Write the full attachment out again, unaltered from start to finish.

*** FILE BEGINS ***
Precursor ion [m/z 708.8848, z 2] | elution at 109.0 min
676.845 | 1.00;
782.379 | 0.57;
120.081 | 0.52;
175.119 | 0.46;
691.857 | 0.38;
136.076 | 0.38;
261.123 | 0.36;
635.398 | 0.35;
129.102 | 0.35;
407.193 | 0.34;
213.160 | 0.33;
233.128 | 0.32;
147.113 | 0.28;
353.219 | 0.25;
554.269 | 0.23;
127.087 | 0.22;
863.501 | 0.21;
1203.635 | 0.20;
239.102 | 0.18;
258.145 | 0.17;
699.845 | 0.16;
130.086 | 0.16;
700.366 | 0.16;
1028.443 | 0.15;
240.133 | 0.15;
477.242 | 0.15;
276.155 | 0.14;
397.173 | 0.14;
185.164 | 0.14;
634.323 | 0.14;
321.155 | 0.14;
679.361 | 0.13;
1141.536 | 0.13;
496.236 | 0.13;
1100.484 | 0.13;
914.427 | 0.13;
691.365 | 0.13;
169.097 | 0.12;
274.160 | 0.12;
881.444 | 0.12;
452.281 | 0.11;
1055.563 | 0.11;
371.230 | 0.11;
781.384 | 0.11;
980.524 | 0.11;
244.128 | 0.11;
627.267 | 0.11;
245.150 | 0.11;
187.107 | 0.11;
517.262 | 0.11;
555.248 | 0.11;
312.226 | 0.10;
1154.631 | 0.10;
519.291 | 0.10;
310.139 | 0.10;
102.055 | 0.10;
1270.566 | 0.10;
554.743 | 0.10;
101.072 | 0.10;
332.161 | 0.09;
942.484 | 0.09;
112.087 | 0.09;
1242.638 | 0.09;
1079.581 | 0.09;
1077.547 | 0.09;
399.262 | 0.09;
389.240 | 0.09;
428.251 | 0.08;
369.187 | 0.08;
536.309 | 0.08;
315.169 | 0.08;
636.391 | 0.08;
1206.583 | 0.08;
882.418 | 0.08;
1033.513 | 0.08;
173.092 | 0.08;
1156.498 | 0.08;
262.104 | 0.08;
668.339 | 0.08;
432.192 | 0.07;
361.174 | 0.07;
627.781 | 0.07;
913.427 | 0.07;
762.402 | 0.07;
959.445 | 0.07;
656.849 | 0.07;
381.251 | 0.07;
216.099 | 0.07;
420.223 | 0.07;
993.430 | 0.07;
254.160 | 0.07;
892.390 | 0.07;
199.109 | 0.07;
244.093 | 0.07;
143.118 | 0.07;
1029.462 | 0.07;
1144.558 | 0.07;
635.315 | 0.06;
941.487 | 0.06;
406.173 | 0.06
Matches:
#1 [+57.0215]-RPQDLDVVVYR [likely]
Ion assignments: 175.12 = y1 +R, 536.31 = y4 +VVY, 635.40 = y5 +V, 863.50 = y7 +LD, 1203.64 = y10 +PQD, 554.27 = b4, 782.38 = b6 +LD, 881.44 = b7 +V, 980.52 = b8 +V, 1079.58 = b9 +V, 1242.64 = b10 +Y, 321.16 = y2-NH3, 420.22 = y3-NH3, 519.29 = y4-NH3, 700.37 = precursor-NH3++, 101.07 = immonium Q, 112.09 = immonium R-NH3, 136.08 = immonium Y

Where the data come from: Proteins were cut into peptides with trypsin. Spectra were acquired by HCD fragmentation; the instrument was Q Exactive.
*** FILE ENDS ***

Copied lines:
Precursor ion [m/z 708.8848, z 2] | elution at 109.0 min
676.845 | 1.00;
782.379 | 0.57;
120.081 | 0.52;
175.119 | 0.46;
691.857 | 0.38;
136.076 | 0.38;
261.123 | 0.36;
635.398 | 0.35;
129.102 | 0.35;
407.193 | 0.34;
213.160 | 0.33;
233.128 | 0.32;
147.113 | 0.28;
353.219 | 0.25;
554.269 | 0.23;
127.087 | 0.22;
863.501 | 0.21;
1203.635 | 0.20;
239.102 | 0.18;
258.145 | 0.17;
699.845 | 0.16;
130.086 | 0.16;
700.366 | 0.16;
1028.443 | 0.15;
240.133 | 0.15;
477.242 | 0.15;
276.155 | 0.14;
397.173 | 0.14;
185.164 | 0.14;
634.323 | 0.14;
321.155 | 0.14;
679.361 | 0.13;
1141.536 | 0.13;
496.236 | 0.13;
1100.484 | 0.13;
914.427 | 0.13;
691.365 | 0.13;
169.097 | 0.12;
274.160 | 0.12;
881.444 | 0.12;
452.281 | 0.11;
1055.563 | 0.11;
371.230 | 0.11;
781.384 | 0.11;
980.524 | 0.11;
244.128 | 0.11;
627.267 | 0.11;
245.150 | 0.11;
187.107 | 0.11;
517.262 | 0.11;
555.248 | 0.11;
312.226 | 0.10;
1154.631 | 0.10;
519.291 | 0.10;
310.139 | 0.10;
102.055 | 0.10;
1270.566 | 0.10;
554.743 | 0.10;
101.072 | 0.10;
332.161 | 0.09;
942.484 | 0.09;
112.087 | 0.09;
1242.638 | 0.09;
1079.581 | 0.09;
1077.547 | 0.09;
399.262 | 0.09;
389.240 | 0.09;
428.251 | 0.08;
369.187 | 0.08;
536.309 | 0.08;
315.169 | 0.08;
636.391 | 0.08;
1206.583 | 0.08;
882.418 | 0.08;
1033.513 | 0.08;
173.092 | 0.08;
1156.498 | 0.08;
262.104 | 0.08;
668.339 | 0.08;
432.192 | 0.07;
361.174 | 0.07;
627.781 | 0.07;
913.427 | 0.07;
762.402 | 0.07;
959.445 | 0.07;
656.849 | 0.07;
381.251 | 0.07;
216.099 | 0.07;
420.223 | 0.07;
993.430 | 0.07;
254.160 | 0.07;
892.390 | 0.07;
199.109 | 0.07;
244.093 | 0.07;
143.118 | 0.07;
1029.462 | 0.07;
1144.558 | 0.07;
635.315 | 0.06;
941.487 | 0.06;
406.173 | 0.06
Matches:
#1 [+57.0215]-RPQDLDVVVYR [likely]
Ion assignments: 175.12 = y1 +R, 536.31 = y4 +VVY, 635.40 = y5 +V, 863.50 = y7 +LD, 1203.64 = y10 +PQD, 554.27 = b4, 782.38 = b6 +LD, 881.44 = b7 +V, 980.52 = b8 +V, 1079.58 = b9 +V, 1242.64 = b10 +Y, 321.16 = y2-NH3, 420.22 = y3-NH3, 519.29 = y4-NH3, 700.37 = precursor-NH3++, 101.07 = immonium Q, 112.09 = immonium R-NH3, 136.08 = immonium Y

Where the data come from: Proteins were cut into peptides with trypsin. Spectra were acquired by HCD fragmentation; the instrument was Q Exactive.